Another important contribution to the development of the country's economy is foreign direct investments (FDI). Although FDI is highly concentrated on the mining and telecommunication sectors, a recent United Nations report indicates that Sierra Leone has a lot of potential for FDI in cash crops, fisheries and ecotourism. What is worrying is that FDI requires a thriving private sector economy and Sierra Leone falls short of that.
"Sierra Leoneans don't depend as much as they should on the private sector," said Marisa Zawacki. She believes helping the private sector grow would strengthen the connection to foreign investments. With the support of FDI, Sierra Leoneans could then drive the country forward largely by their own efforts.
Among new investors in Sierra Leone are the Hilton Hotel group that has invested $41 million (32 million euros) in constructing a hotel in Freetown and a group of Chinese businessmen who have invested $190 million in a new international airport.
Growth not reaching average earners
The average Sierra Leonean is not yet feeling the benefit of the economic recovery. Many people are deeply frustrated by higher food prices and local businesses claim they are feeling the pinch, despite IMF reports that the economy is growing.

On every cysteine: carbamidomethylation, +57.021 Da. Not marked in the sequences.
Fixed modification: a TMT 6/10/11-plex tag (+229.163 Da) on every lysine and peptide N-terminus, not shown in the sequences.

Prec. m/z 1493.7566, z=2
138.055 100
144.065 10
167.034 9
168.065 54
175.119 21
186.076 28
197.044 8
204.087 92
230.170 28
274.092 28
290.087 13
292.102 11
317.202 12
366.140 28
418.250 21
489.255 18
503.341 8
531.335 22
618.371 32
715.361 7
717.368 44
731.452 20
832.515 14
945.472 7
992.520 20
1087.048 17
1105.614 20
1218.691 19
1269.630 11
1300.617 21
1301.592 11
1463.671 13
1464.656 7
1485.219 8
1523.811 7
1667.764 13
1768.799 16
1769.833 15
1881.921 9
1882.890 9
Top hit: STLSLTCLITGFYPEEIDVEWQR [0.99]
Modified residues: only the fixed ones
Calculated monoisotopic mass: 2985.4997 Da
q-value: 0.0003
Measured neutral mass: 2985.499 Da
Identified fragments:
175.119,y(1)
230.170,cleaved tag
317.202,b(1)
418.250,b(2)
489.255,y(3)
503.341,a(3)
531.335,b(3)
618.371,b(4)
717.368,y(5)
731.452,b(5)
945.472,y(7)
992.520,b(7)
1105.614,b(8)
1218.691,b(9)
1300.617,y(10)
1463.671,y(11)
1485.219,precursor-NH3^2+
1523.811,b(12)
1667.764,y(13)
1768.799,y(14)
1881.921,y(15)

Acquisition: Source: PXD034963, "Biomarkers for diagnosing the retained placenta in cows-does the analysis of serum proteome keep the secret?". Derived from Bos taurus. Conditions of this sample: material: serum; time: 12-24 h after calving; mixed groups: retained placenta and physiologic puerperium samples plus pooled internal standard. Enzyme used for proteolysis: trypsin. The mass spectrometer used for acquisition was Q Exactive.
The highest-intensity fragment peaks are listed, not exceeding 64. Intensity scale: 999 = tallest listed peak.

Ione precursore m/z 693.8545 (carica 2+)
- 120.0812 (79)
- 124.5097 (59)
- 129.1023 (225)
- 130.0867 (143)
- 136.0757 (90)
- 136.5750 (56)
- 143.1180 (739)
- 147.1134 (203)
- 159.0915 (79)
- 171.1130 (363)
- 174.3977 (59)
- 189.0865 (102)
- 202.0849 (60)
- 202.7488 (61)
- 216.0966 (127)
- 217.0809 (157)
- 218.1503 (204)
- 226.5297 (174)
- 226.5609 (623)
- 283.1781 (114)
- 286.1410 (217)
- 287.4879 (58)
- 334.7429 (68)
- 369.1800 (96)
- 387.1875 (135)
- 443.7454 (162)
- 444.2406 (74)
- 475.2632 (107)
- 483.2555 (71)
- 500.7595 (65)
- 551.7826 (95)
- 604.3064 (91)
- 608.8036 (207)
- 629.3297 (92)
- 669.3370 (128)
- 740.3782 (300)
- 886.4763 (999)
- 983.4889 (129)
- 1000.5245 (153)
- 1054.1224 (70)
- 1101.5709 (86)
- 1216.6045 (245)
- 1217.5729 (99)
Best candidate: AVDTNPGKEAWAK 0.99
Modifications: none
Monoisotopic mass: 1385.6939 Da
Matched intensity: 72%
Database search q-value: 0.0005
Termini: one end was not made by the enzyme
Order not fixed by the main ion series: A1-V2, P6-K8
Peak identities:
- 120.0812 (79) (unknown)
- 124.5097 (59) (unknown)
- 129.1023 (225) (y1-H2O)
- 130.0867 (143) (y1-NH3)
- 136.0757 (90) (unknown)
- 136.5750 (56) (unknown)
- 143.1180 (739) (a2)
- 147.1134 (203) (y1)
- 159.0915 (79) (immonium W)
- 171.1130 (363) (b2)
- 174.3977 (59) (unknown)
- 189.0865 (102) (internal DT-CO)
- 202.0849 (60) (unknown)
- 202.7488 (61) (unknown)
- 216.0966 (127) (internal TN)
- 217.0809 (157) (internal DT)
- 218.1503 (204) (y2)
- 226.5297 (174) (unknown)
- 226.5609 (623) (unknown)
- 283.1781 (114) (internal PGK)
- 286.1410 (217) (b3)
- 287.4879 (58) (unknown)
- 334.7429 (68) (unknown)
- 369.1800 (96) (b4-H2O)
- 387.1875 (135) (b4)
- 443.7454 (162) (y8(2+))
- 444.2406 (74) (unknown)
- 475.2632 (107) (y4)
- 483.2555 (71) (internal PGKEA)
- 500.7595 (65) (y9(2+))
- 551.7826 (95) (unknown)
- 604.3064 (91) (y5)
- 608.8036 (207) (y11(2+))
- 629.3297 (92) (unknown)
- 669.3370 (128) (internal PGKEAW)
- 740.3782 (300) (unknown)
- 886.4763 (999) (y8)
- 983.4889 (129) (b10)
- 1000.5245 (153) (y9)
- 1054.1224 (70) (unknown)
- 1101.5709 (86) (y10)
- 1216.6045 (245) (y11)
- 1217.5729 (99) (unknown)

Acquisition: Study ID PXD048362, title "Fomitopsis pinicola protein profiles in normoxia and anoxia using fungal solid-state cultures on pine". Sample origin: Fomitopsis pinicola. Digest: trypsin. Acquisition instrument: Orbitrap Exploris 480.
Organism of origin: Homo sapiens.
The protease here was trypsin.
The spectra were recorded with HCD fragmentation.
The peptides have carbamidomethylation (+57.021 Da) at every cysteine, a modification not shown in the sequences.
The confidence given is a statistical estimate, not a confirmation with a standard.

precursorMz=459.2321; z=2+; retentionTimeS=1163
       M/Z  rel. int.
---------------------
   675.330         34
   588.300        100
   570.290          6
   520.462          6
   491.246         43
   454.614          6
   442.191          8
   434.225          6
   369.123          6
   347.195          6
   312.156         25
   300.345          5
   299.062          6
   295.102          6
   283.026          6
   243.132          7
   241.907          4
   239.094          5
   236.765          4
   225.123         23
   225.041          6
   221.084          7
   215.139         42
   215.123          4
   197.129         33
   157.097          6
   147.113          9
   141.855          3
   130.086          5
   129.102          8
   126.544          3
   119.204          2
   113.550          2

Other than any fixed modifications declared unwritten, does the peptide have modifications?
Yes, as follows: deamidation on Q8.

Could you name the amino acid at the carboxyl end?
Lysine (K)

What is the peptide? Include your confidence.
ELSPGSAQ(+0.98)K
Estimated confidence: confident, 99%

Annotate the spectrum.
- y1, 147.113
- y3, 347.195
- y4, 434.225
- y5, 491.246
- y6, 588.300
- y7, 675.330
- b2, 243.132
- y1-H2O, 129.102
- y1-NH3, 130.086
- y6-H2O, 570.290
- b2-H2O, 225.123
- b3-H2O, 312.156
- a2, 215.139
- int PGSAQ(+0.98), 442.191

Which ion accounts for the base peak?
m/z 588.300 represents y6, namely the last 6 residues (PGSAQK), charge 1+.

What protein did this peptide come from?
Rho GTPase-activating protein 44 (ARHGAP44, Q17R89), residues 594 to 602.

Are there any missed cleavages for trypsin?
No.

The chairman of a market traders' union, Abdul Kaloko, said "We get embarrassed sometimes because we can't afford expensive products. Sierra Leone is gradually improving but commodities like palm oil and other goods are becoming expensive."
Local trader Mabinty Kabbah agreed. "The economy is very hard, things are very expensive and the cost of living is very difficult."
But analyst Zawacki says it's just a matter of time. The economy hasn't "trickled down as of yet. A market woman will feel an impact hopefully when a lot of these private sector companies come in and invest in the country and start using the local supply chain."